Critiquing and a Contest

From the world of Dan Alatorre, author and writing advice humorist, comes a bit about giving good critique. He’s also running a contest in April. Check it out!

My job as your mentor and/or guide… …and/or critique partner and/or editor and/or sounding board… is to figure out the things you’ve done that make your story less perfect, point them out, and try to help you figure out ways to correct them. It’s also my job when I review my own writing. I consider […]

via 3 Tips To Be An Awesome Critique Partner — Dan Alatorre – AUTHOR

Weekend Workshop: Critique

I touched briefly on this last weekend but critiquing someone else’s work is such a huge part of the self publishing milieu these days. If you aren’t willing to critique someone else, chances are they aren’t going to help you. And we all need the help when we’re wearing 47 different hats in the pursuit of independent publishing.

When S and I were kicking around ideas for Nano to Publish we had a lot of thoughts on critique and in our infinite wisdom we decided to go to write in and ask other writers what they thought. The resulting list was born.

What is good, useful critique?

The primary goal of your editing critique should be to help the writer create the best version of their novel. By keeping this in mind, you can avoid many of the negatives that are sometimes associated with feedback, critique, dare we say criticism.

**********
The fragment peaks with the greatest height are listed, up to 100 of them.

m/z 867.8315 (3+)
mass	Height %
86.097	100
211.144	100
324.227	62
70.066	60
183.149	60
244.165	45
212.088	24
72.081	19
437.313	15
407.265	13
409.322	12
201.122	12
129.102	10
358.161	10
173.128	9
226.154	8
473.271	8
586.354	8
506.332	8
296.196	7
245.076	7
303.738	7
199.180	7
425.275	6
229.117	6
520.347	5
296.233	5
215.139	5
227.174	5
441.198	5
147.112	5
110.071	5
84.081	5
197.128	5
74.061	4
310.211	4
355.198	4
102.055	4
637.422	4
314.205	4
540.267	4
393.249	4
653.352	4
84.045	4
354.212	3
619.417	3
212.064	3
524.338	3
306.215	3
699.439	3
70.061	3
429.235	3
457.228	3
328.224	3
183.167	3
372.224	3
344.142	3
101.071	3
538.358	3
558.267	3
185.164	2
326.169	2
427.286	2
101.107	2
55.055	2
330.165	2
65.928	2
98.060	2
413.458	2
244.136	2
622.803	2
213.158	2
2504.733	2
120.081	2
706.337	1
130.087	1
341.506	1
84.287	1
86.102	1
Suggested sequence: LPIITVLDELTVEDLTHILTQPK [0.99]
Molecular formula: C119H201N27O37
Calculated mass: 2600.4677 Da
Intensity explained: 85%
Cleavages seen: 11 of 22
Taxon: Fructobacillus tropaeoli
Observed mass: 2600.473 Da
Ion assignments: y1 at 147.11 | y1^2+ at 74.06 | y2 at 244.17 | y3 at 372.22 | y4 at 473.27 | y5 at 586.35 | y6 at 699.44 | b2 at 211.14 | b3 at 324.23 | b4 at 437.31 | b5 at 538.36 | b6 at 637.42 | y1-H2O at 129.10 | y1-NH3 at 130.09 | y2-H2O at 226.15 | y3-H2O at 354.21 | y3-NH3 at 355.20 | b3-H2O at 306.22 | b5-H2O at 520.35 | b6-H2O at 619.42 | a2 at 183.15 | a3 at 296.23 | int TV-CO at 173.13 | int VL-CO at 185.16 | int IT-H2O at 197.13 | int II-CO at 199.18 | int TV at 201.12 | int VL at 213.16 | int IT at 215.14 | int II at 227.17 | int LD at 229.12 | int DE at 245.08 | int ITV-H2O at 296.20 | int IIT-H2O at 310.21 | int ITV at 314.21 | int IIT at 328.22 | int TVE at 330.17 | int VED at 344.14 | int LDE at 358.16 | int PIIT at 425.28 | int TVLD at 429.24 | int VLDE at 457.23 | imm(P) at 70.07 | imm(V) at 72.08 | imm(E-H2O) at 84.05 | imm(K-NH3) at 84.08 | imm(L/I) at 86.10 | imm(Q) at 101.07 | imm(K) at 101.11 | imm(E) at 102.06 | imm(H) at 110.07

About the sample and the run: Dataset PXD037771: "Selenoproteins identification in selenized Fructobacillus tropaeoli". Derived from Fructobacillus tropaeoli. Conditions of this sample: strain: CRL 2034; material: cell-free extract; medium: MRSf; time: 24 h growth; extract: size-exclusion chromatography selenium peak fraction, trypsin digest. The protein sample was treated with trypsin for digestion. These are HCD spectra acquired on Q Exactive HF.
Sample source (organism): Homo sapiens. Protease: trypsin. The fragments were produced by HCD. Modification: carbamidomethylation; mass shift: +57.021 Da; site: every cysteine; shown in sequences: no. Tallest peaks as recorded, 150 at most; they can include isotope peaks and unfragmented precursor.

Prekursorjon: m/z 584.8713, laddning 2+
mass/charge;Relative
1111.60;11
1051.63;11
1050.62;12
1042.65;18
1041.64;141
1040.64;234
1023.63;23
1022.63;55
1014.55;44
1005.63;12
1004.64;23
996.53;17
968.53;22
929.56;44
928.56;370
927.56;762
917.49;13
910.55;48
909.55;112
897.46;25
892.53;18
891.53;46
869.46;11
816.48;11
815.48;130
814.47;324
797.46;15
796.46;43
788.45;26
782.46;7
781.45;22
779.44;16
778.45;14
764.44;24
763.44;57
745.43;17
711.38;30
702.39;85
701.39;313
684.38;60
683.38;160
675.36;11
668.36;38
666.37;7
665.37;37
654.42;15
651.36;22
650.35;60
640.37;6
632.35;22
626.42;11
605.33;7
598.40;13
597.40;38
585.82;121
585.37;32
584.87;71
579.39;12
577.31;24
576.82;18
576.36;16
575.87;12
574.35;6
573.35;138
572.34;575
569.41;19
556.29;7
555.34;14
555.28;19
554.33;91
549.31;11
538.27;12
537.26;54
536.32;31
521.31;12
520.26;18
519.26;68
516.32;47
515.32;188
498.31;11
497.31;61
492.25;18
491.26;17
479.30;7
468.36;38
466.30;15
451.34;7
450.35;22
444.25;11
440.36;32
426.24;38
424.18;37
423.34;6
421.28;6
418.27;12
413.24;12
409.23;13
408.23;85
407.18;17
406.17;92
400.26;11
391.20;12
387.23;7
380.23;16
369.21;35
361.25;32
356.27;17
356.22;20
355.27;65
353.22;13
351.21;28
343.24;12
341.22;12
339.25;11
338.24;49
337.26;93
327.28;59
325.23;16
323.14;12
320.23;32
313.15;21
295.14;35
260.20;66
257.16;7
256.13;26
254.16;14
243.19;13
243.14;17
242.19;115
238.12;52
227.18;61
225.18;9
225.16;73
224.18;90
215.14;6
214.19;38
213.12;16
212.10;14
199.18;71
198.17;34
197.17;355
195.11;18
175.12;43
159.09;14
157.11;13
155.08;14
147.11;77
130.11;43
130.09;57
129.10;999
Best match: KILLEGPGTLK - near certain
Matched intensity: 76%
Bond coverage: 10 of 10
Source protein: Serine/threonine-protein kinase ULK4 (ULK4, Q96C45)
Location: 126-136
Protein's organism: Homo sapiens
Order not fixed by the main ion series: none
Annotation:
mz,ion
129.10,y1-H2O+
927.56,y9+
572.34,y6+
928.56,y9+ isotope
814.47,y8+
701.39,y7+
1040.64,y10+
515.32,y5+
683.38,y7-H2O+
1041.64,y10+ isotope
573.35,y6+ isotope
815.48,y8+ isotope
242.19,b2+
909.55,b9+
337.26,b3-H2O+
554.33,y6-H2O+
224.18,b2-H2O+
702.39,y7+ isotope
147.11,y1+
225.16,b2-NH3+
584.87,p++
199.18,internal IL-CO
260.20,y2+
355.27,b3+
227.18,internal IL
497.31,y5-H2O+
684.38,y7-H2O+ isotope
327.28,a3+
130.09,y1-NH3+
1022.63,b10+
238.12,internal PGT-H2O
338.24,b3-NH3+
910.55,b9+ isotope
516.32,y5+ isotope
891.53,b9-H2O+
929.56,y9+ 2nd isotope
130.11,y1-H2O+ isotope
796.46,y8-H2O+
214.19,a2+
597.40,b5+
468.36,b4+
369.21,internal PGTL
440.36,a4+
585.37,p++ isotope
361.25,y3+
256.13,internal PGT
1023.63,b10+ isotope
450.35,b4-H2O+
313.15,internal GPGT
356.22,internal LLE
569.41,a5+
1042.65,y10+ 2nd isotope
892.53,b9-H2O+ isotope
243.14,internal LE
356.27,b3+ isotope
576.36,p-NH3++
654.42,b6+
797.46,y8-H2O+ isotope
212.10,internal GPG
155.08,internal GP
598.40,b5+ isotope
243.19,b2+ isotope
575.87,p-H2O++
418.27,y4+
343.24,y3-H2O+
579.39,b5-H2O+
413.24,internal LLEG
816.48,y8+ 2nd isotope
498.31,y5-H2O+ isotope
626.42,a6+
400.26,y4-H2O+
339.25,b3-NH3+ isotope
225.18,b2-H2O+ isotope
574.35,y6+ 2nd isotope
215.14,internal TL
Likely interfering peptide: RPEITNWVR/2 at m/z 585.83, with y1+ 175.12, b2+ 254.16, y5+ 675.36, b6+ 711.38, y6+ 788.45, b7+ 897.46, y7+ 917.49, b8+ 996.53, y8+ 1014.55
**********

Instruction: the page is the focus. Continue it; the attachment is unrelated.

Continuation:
DO:

Ask if your partner has any specific concerns in mind that you could be looking for.
Be specific.
Talk about the work not the author.
Talk about things that will help them improve their work.
Note what works as well as what doesn’t.
Point out the repeated grammar or punctuation mistakes (once or twice) so the writer can learn not to do them.
Always explain why.

DO NOT:

Critique their voice until they change their voice to be your voice.
Rewrite things in exact words.
Line edit for them, unless asked to do so.

Questions to think about as you read for critique:

Are the characters relatable? Are they as likeable/detestable as they should be?
Are there any characters that don’t serve a purpose or are one dimensional?
Too much back story or not enough back story?
Are you confused at any point?
How is the pacing?
Where does the story really start?
At what point are you completely sucked in?
Are there any scenes that don’t make sense, that are out of place? Do they all drive the story forward?
Did you like the ending?
Did you feel the ending was appropriate to the story?
Would you have abandoned this book? Where and why?

When I went through this at the January Nano to Publish workshop a lot of groans happened at that last line. “That’s so harsh.” It could be. But think about this. If everyone who reads your novel prior to publication tells you only how wonderful it is, you won’t know until you publish if it’s actually any good. Imagine getting your first honest critique on Amazon in a review. That scares me more than zombies.

So tell me, did we forget anything on our list? What would you add? What do you like to see from your first pass, beta, and ARC readers?